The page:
A population pyramid depicting the U.S. population by age and sex, years 2000 and 2010.
Figure 13.7 Population by Age and Sex: 2000 and 2010. In this U.S. Census pyramid chart, the baby boom bulge was aged thirty-five to fifty-five in 2000. In 2020, they were aged fifty-five to seventy-five. (Credit: the U.S. Census Bureau)

This aging of the Baby Boom cohort has serious implications for our society. Healthcare is one of the areas most impacted by this trend. According to the U.S. Department of Health and Human Services, healthcare spending is projected to grow by 5.5 percent each year from now until 2027. The portion of government spending on Medicare (a program in which the government covers some costs of healthcare for the elderly) is expected to increase from 3 percent of gross domestic product (GDP) in 2009 to 8 percent of GDP in 2030, and to 15 percent in 2080 (CMS 2018).

Certainly, as Boomers age, they will put increasing burdens on the entire U.S. healthcare system. The American Geriatrics Society notes that from 2013-2025, there will be a 45 percent increase in demand for physicians who specialize in geriatrics. As a result, over 33,000 specialists will be needed to fill the healthcare needs in 2025. And in 2020, there were only 6,320 such specialists in the United States (AGS 2021).

Unlike the elderly of previous generations, Boomers do not expect that turning sixty-five means their active lives are over. They are not willing to abandon work or leisure activities, but they may need more medical support to keep living vigorous lives. This desire of a large group of over-sixty-five-year-olds wanting to continue with a high activity level is driving innovation in the medical industry (Shaw n.d.).

The economic impact of aging Boomers is also an area of concern for many observers. Although the baby boom generation earned more than previous generations and enjoyed a higher standard of living, they did not adequately prepare for retirement. According to most retirement and investment experts, in order to maintain their accustomed lifestyle, people need to save ten times their annual income before retiring. (Note: That's income, not salary.) So if a person has an income of $60,000 per year, they should have saved $600,000. If they made $100,000 per year, they should have saved $1 million. But most Baby Boomers have only saved an estimated $144,000, and only 40 percent have saved more than $250,000 (Gravier 2021). The causes of these shortfalls are varied, and include everything from lavish spending to economic recession to companies folding and reducing pension payments. Higher education costs increased significantly while many Baby Boomers were sending their children to college. No matter what the cause, many retirees report a great deal of stress about running out of money.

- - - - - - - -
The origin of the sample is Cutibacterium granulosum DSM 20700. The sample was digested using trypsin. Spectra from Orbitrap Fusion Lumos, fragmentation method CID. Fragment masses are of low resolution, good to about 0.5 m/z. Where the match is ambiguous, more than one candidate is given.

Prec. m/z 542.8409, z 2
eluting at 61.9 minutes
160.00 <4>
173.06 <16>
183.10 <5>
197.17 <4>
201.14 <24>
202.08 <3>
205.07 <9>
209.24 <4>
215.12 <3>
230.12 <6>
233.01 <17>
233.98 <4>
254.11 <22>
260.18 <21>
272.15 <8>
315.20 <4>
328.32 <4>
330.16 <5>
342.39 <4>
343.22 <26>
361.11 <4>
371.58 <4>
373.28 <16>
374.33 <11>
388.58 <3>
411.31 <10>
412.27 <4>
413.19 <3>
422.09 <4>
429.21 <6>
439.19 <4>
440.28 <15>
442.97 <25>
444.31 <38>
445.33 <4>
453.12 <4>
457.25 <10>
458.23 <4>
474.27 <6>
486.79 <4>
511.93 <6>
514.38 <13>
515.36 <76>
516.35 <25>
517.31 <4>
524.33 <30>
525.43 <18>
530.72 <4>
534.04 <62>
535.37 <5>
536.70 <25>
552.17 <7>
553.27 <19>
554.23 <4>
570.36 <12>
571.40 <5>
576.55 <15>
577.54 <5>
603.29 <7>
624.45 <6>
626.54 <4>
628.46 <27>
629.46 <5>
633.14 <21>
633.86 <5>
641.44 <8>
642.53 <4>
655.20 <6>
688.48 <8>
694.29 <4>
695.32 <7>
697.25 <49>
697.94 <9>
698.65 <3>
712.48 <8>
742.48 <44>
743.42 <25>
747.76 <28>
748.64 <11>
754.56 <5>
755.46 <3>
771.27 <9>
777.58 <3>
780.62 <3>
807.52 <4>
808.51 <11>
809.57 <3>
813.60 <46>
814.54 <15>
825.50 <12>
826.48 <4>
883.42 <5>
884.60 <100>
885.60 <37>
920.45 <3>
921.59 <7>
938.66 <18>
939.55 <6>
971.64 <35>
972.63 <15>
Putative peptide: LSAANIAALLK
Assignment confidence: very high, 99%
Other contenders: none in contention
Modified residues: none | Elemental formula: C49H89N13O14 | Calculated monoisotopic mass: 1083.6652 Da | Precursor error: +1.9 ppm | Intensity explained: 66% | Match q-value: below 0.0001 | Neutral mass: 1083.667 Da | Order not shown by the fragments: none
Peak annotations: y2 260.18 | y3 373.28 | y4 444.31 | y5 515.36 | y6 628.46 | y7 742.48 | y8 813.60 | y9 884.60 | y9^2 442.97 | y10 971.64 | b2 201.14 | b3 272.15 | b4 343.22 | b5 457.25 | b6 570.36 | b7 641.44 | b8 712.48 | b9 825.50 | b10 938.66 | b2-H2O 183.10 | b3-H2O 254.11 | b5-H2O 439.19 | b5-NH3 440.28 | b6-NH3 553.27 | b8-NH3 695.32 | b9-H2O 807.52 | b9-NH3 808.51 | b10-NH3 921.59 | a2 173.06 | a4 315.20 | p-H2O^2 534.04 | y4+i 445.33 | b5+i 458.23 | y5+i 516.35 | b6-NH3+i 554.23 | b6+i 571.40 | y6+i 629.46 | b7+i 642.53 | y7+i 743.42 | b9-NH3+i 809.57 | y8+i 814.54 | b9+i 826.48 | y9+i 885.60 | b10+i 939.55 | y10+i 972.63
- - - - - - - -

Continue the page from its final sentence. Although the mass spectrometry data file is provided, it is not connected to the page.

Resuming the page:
Just as some observers are concerned about the possibility of Medicare being overburdened, Social Security is considered to be at risk. Social Security is a government-run retirement program funded primarily through payroll taxes. With enough people paying into the program, there should be enough money for retirees to take out. But with the aging Boomer cohort starting to receive Social Security benefits and fewer workers paying into the Social Security trust fund, economists warn that the system will collapse by the year 2037. A similar warning came in the 1980s; in response to recommendations from the Greenspan Commission, the retirement age (the age at which people could start receiving Social Security benefits) was raised from sixty-two to sixty-seven and the payroll tax was increased. A similar hike in retirement age, perhaps to seventy, is a possible solution to the current threat to Social Security.

Aging around the World

A shirtless elderly man is shown manipulating a large tree branch while standing waist-deep in a river.
Figure 13.8 Cultural values and attitudes can shape people’s experience of aging. (Credit: Tom Coppen/flickr)

The United States is certainly not alone regarding its aging population; in fact, it doesn’t even have the fastest-growing group of elderly people. In 2019, the world had 703 million people aged 65 years or over. By 2050, that number is projected to double to 1.5 billion. One in six people in the world will be 65 or over (United Nations 2020).

This percentage is expected to increase and will have a huge impact on the dependency ratio: the number of citizens not in the labor force (young, disabled, or elderly) to citizens in the labor force (Bartram and Roe 2005). One country that will soon face a serious aging crisis is China, which is on the cusp of an “aging boom”— a period when its elderly population will dramatically increase. The number of people above age sixty in China today is about 178 million, which amounts to 13.3 percent of its total population (Xuequan 2011). By 2050, nearly a third of the Chinese population will be age sixty or older, which will put a significant burden on the labor force and impact China’s economic growth (Bannister, Bloom, and Rosenberg 2010). On a more global scale, the dependency ratio is projected to more than double in Eastern and South-Eastern Asia, Latin America and the Caribbean, Northern Africa and Western Asia, and Central and Southern Asia.